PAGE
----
Fully two years into Mr. Nehass’s time at the WCC, his case was in shambles. He’d fired a number of lawyers and become convinced that China, Russia, Stephen Harper, mind-control devices and “neuro nanotube technology” played some role in his case.

His delusional state alarmed the prison doctor, who wrote in January, 2014: “I feel it is medically inappropriate and inhumane to continue holding him at the Whitehorse Correctional Centre in segregation as he is suffering from significant mental illness which needs treatment. I therefore request that Whitehorse Correctional Centre and the justice system expedite a transfer urgently to a forensic psychiatric facility for assessment and treatment.”

Again, there was no transfer.
At least four similar pleas would come from medical staff over the next two years with the same result.

There was a problem with the recommendation: Yukon has no secure psychiatric facility.

During a 2017 hearing to determine Mr. Nehass’s mental fitness, the territory’s director of corrections, Tricia Râtel, admitted that the prison came close to transferring him on at least two occasions. One attempt was aborted because of concerns about how it might interrupt his court proceedings.

“It was the belief of the day that this matter would not be continuing much longer, that his sentencing was imminent and that once he was sentenced he would be out to receive treatment,” she said, according to transcripts obtained by The Globe.

At another point, the WCC secured a bed at a psychiatric hospital in Brockville, Ont. Staff even drafted flight orders. On the stand, Ms. Râtel was asked why the Brockville transfer never came to pass. “I can’t really remember,” she said. “Too much time had passed and the [psychiatric] assessment wasn’t current enough to proceed.”

The territorial Department of Justice was aware of Mr. Nehass’s conditions. During a 2014 court appearance, a lawyer representing the prison, Cindy Freeman, stated that the WCC “could not provide [Mr. Nehass] with proper medical care and his mental state had been and was deteriorating,” according to the stay application. His mental deterioration was mirrored in his physical appearance.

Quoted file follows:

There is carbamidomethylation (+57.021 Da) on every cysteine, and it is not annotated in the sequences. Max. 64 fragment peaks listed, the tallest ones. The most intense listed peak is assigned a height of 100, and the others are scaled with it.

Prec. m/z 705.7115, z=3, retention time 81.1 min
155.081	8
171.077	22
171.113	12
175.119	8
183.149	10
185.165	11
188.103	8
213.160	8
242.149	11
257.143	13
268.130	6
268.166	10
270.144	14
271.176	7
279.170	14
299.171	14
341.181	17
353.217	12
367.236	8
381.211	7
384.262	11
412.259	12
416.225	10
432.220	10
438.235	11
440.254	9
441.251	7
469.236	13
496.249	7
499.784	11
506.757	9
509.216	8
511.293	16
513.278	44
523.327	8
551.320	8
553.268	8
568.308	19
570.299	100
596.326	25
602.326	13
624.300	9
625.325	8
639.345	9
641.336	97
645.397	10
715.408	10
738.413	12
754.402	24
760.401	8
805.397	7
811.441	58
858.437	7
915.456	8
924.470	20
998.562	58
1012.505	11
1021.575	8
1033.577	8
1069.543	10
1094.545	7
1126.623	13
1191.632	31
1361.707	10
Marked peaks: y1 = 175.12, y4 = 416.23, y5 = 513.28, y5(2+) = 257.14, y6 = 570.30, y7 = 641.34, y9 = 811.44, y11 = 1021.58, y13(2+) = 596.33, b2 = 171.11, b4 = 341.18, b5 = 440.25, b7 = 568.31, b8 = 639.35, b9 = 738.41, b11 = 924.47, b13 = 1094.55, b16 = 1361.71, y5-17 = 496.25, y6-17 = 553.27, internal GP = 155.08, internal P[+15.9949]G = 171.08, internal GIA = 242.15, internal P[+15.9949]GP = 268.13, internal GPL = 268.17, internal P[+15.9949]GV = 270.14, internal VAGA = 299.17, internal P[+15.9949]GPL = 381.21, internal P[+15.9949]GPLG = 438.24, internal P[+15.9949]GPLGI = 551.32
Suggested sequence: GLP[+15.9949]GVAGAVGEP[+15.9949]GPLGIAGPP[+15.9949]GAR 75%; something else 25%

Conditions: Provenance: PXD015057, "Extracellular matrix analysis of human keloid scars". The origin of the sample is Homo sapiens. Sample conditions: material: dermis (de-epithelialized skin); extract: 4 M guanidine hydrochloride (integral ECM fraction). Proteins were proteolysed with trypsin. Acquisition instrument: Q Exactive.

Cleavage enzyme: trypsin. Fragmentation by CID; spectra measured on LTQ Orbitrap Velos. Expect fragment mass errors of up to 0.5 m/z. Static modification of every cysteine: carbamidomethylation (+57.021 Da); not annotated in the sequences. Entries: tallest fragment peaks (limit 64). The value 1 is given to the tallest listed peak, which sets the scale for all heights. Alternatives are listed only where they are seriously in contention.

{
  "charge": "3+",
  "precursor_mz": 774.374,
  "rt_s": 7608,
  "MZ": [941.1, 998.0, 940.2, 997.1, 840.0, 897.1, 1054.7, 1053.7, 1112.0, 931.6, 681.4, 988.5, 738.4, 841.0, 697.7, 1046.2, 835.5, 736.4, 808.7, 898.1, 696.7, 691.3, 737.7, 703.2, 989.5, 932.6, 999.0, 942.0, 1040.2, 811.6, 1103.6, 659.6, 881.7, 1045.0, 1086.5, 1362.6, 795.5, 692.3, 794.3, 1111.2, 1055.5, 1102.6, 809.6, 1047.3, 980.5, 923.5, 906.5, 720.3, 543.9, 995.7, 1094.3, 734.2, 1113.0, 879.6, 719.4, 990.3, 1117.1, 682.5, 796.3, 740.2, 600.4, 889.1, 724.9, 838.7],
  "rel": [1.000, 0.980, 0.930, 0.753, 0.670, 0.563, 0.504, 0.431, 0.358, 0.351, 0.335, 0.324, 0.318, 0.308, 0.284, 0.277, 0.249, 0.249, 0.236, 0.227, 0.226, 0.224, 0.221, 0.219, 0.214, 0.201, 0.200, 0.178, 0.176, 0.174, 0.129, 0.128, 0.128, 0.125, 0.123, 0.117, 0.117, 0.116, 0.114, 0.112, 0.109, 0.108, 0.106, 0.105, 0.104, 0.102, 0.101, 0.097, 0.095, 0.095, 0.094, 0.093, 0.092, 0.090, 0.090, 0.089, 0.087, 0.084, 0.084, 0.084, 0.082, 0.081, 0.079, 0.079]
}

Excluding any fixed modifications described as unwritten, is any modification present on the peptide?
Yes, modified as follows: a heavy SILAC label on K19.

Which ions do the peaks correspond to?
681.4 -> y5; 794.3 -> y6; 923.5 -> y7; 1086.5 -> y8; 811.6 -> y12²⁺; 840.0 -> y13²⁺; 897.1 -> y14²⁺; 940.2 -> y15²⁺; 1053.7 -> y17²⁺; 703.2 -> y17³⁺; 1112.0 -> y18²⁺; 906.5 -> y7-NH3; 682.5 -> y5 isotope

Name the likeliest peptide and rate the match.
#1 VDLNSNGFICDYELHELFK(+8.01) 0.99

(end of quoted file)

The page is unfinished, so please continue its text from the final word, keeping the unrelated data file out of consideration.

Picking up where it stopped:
From 2014 to 2016, his weight fell from 165 pounds to 135 pounds. He was described as “gaunt” and “cachexic,” the application states.

In December, 2015, he told staff he’d eaten a copper wire and complained that an “implant” was damaging his insides. The next month, he swallowed the razor blades in a belief that doctors would have to cut him open and remove the “technology implanted in his stomach.”

Languishing behind bars, Mr. Nehass acted out, abusing staff, destroying televisions and damaging other property. Instead of therapy, Mr. Nehass received numerous institutional charges, the application states, resulting in lengthy periods of punitive segregation.

During one encounter with staff, he was stripped and “subjected to inappropriate and unprofessional comments about his race and genitalia.” Several officers were disciplined.
His case briefly made national headlines. On Jan. 22, 2014, a team of correctional officers was summoned to extract Mr. Nehass from his cell for a video-court appearance before Justice Leigh Gower.

Wearing riot gear, they “entered his cell, apprehended him while he was naked, hog tied him with cuffs and shackles and carried him through the WCC halls,” the application states. The team propped him before a court camera while Mr. Nehass yelled at them to cover his genitals. A subsequent Canadian Judicial Council inquiry prompted Justice Gower to apologize.

The stay application is especially critical of Crown attorneys for ignoring numerous reports of Mr. Nehass’s deterioration and pushing ahead with prosecution rather than seeking treatment.
In the application, Ms. Morrow states the Crown “failed to fulfill its role as a Minister of Justice and in so doing undermined fundamental tenets of the judicial system.”
She goes further, arguing that the Nehass case demonstrates a “complete breakdown of the justice system with all parties, Crown, court and counsel intent on securing guilty pleas from Mr. Nehass to resolve matters before the court.”